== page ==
Summer barbeques, holiday dinners, and family reunions are always a little tricky for the creative entrepreneur. Why? Because you have to explain what you do in a way that makes you sound like the successfully self-employed badass you are and not an unemployed starving artist who may or may not be considering going back to grad school for a little bit of legitimacy. But sometimes what we do for a living isn’t just a mystery to our great aunt – sometimes our parents or even our partner-in-crime don’t even really know what it is we do or what our days look like. So how can we explain to distant relatives, acquaintances we network with, or even our nearest and dearest to “get” what we do as creative professionals?
Kathleen here. I’m a creative entrepreneur who runs the show with my sister Tara. Our business model isn’t super traditional and we wear a lot of hats. So even though it’s my job to help other creatives position themselves in a way that makes them super hireable it’s not always easy to offer a concise answer to “what do you do?” for myself. So today I thought I’d offer up a few scripts for how Tara and I explain what we do depending on the context of who’s asking.
TARA and THE BARISTA
Tara goes to the same coffee shop every morning. The baristas know exactly how she likes her coffee but they don’t know what she does for a living.
BARISTA: Bold coffee with room?
TARA: You know it.
BARISTA: [Eyeing Tara’s creative outfit of casual denim shorts paired with a light grey summery blazer.] So … what exactly do you do?
TARA: I’m a writer.
BARISTA: Oh cool! What do you write about?
TARA: Actually I write for other creative entrepreneurs who need help explaining what they do.
BARISTA: Wow, fancy. Here’s your coffee. Have a great day!
So, Tara’s solution is to simply say she’s a writer. If the person asking wants to know more they’ll ask – and Tara will gladly continue to explain what she does in the simplest of terms (without industry jargon or a lot of vague descriptions). Now, this can be the same tactic you use for distant relatives at family get-togethers. The point is – if the person asking isn’t a dream customer they don’t really need to know much more than the broadest description of what you do for a living.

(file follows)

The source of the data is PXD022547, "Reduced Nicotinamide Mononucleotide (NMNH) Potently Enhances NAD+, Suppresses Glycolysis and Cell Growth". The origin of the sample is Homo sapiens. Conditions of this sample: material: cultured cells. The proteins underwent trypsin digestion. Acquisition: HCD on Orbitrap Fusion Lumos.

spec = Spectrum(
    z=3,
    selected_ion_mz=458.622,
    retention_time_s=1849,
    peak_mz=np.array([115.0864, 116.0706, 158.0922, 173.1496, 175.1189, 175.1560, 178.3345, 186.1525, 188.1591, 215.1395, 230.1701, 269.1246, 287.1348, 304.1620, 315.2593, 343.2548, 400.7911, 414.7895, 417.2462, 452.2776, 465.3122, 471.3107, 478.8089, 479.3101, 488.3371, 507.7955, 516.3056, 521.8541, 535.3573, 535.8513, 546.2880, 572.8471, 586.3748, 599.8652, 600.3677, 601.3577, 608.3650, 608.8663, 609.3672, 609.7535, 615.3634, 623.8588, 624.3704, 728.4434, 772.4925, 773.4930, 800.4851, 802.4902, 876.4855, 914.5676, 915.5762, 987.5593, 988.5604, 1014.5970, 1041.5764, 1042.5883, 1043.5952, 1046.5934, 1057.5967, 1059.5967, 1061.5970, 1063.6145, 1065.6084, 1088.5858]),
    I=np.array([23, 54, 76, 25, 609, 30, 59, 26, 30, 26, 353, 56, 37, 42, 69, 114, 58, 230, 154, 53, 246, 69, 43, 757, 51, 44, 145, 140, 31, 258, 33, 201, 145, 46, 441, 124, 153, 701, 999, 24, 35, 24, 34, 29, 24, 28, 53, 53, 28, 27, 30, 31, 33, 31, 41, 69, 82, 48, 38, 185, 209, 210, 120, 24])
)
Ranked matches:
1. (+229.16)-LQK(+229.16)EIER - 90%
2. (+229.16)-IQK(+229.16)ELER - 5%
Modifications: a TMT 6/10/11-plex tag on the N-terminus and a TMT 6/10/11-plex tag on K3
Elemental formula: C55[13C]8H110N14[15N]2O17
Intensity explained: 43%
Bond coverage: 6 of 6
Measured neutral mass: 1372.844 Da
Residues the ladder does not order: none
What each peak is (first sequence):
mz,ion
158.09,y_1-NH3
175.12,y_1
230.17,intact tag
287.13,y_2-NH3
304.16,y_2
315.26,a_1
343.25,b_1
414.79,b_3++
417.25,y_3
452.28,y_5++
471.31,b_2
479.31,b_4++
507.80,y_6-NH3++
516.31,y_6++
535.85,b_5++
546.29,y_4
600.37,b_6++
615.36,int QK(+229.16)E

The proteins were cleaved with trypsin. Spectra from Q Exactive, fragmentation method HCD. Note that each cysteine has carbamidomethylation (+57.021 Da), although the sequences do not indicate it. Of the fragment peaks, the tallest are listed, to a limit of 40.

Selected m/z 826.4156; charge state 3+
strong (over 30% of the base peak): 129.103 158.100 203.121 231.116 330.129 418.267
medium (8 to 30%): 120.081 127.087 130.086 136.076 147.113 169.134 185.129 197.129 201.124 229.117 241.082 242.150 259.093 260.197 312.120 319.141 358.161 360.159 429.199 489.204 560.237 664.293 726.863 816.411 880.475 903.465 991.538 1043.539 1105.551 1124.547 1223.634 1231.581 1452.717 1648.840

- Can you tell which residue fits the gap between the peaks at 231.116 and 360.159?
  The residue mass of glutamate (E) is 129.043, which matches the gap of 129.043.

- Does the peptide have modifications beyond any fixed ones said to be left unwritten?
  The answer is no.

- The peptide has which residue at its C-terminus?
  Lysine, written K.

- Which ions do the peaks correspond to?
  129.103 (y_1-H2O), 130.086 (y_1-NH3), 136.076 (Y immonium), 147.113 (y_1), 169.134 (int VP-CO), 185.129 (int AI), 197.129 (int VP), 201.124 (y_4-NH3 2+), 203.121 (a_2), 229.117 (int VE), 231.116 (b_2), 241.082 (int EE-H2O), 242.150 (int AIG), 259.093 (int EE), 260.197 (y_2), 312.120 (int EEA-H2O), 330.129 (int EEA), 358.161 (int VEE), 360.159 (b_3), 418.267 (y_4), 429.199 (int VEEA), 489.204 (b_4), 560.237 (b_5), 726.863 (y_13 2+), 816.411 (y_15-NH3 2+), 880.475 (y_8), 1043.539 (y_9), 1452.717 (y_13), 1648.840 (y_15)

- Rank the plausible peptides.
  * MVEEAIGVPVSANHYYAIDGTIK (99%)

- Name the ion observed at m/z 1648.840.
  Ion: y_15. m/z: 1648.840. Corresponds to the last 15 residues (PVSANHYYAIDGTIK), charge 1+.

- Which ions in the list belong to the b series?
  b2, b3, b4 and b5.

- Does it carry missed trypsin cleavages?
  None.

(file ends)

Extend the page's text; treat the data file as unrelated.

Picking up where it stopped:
KATHLEEN and THE COOL CREATIVE
I tend to have lots of coffee dates with really cool creative entrepreneurs. Inevitably we run into other creatives who I get introduced to. Now, these people are my dream customer so it’s important to be a little more descriptive about what I do (because I could probably do it for them.)
CREATIVE A: Hey Cool Creative B, meet Kathleen. She owns Braid Creative with her sister, Tara.
CREATIVE B: Oh that’s cool! What do you guys do at Braid Creative?
KATHLEEN: I do a lot of blogging, creative direction, and consulting to help other creative entrepreneurs brand themselves … but what I really love is coaching other creative professionals in a way that helps them align who they are with what they do.
CREATIVE B: Oh wow! You know, I’ve been thinking about blogging – maybe that’s something I can talk to you about?
KATHLEEN: You should totally start blogging – it’s such a great way to create community on a personal level and connect to potential dream customers on a professional level. I’d love to chat with you more about it. Let’s set up a date.
Now, obviously this is an ideal kind of conversation. They don’t always go exactly like this but truly it’s not too far off. As you can see – I get a lot more specific about what I do than Tara did with the barista, for example. Sometimes I’ll change what I say to be more branding-focused rather than coaching-focused just depending on who I’m talking to and how much I perceive they’ll “get” based on the context of our conversation. Either way – both “scripts” leave you open to explain more about what you do based on how much the other person actually cares or needs to know.
Here are some other posts that might help you say what you do:
• Are you burying your own headline?
• Stop apologizing so much when you talk about what you do.
• You gotta sell yourself, but can you stop proving it so hard?